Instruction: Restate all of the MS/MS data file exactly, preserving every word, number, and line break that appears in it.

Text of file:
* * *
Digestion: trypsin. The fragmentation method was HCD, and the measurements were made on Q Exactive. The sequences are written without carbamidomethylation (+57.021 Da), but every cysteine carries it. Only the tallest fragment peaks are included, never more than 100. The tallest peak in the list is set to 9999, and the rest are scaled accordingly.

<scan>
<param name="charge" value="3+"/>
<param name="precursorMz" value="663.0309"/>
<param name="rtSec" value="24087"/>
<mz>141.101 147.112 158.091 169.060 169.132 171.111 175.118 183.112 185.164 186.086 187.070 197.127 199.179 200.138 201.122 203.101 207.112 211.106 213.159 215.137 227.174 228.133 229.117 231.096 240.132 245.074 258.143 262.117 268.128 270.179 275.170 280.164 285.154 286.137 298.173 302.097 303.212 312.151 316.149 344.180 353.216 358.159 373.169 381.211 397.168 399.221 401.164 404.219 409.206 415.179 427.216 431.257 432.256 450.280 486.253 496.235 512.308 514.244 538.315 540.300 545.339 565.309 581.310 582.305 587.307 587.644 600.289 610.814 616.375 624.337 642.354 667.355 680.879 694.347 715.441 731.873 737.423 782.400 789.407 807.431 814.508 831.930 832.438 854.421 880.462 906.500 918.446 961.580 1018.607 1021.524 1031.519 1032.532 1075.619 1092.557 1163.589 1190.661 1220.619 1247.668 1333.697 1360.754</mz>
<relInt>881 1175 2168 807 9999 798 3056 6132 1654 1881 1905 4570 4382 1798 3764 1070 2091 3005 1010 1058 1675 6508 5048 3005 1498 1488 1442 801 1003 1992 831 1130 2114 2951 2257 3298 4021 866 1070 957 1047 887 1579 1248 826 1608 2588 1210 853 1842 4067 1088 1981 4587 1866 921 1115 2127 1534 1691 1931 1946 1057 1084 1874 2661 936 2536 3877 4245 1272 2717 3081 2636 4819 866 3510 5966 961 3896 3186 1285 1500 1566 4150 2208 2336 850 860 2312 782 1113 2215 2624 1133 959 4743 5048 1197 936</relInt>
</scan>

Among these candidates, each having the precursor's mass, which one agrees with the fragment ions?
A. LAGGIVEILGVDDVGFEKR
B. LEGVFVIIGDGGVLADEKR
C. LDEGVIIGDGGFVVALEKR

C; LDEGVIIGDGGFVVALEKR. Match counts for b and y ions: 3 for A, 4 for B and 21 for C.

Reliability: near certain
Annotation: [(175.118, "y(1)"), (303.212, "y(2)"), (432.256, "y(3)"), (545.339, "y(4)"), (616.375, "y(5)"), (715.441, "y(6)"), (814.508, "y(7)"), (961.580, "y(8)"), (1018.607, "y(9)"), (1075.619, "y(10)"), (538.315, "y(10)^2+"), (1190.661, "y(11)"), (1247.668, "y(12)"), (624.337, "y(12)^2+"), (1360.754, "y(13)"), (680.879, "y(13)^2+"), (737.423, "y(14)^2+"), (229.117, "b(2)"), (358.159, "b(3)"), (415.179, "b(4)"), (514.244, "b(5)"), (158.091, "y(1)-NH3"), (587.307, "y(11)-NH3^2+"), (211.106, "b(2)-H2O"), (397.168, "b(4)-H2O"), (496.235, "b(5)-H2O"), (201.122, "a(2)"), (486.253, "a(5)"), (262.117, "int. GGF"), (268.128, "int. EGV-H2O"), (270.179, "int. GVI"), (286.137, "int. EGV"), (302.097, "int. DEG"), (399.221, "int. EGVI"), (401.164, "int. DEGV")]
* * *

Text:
Digestion: trypsin. The fragmentation method was HCD, and the measurements were made on Q Exactive. The sequences are written without carbamidomethylation (+57.021 Da), but every cysteine carries it. Only the tallest fragment peaks are included, never more than 100. The tallest peak in the list is set to 9999, and the rest are scaled accordingly.

<scan>
<param name="charge" value="3+"/>
<param name="precursorMz" value="663.0309"/>
<param name="rtSec" value="24087"/>
<mz>141.101 147.112 158.091 169.060 169.132 171.111 175.118 183.112 185.164 186.086 187.070 197.127 199.179 200.138 201.122 203.101 207.112 211.106 213.159 215.137 227.174 228.133 229.117 231.096 240.132 245.074 258.143 262.117 268.128 270.179 275.170 280.164 285.154 286.137 298.173 302.097 303.212 312.151 316.149 344.180 353.216 358.159 373.169 381.211 397.168 399.221 401.164 404.219 409.206 415.179 427.216 431.257 432.256 450.280 486.253 496.235 512.308 514.244 538.315 540.300 545.339 565.309 581.310 582.305 587.307 587.644 600.289 610.814 616.375 624.337 642.354 667.355 680.879 694.347 715.441 731.873 737.423 782.400 789.407 807.431 814.508 831.930 832.438 854.421 880.462 906.500 918.446 961.580 1018.607 1021.524 1031.519 1032.532 1075.619 1092.557 1163.589 1190.661 1220.619 1247.668 1333.697 1360.754</mz>
<relInt>881 1175 2168 807 9999 798 3056 6132 1654 1881 1905 4570 4382 1798 3764 1070 2091 3005 1010 1058 1675 6508 5048 3005 1498 1488 1442 801 1003 1992 831 1130 2114 2951 2257 3298 4021 866 1070 957 1047 887 1579 1248 826 1608 2588 1210 853 1842 4067 1088 1981 4587 1866 921 1115 2127 1534 1691 1931 1946 1057 1084 1874 2661 936 2536 3877 4245 1272 2717 3081 2636 4819 866 3510 5966 961 3896 3186 1285 1500 1566 4150 2208 2336 850 860 2312 782 1113 2215 2624 1133 959 4743 5048 1197 936</relInt>
</scan>

Among these candidates, each having the precursor's mass, which one agrees with the fragment ions?
A. LAGGIVEILGVDDVGFEKR
B. LEGVFVIIGDGGVLADEKR
C. LDEGVIIGDGGFVVALEKR

C; LDEGVIIGDGGFVVALEKR. Match counts for b and y ions: 3 for A, 4 for B and 21 for C.

Reliability: near certain
Annotation: [(175.118, "y(1)"), (303.212, "y(2)"), (432.256, "y(3)"), (545.339, "y(4)"), (616.375, "y(5)"), (715.441, "y(6)"), (814.508, "y(7)"), (961.580, "y(8)"), (1018.607, "y(9)"), (1075.619, "y(10)"), (538.315, "y(10)^2+"), (1190.661, "y(11)"), (1247.668, "y(12)"), (624.337, "y(12)^2+"), (1360.754, "y(13)"), (680.879, "y(13)^2+"), (737.423, "y(14)^2+"), (229.117, "b(2)"), (358.159, "b(3)"), (415.179, "b(4)"), (514.244, "b(5)"), (158.091, "y(1)-NH3"), (587.307, "y(11)-NH3^2+"), (211.106, "b(2)-H2O"), (397.168, "b(4)-H2O"), (496.235, "b(5)-H2O"), (201.122, "a(2)"), (486.253, "a(5)"), (262.117, "int. GGF"), (268.128, "int. EGV-H2O"), (270.179, "int. GVI"), (286.137, "int. EGV"), (302.097, "int. DEG"), (399.221, "int. EGVI"), (401.164, "int. DEGV")]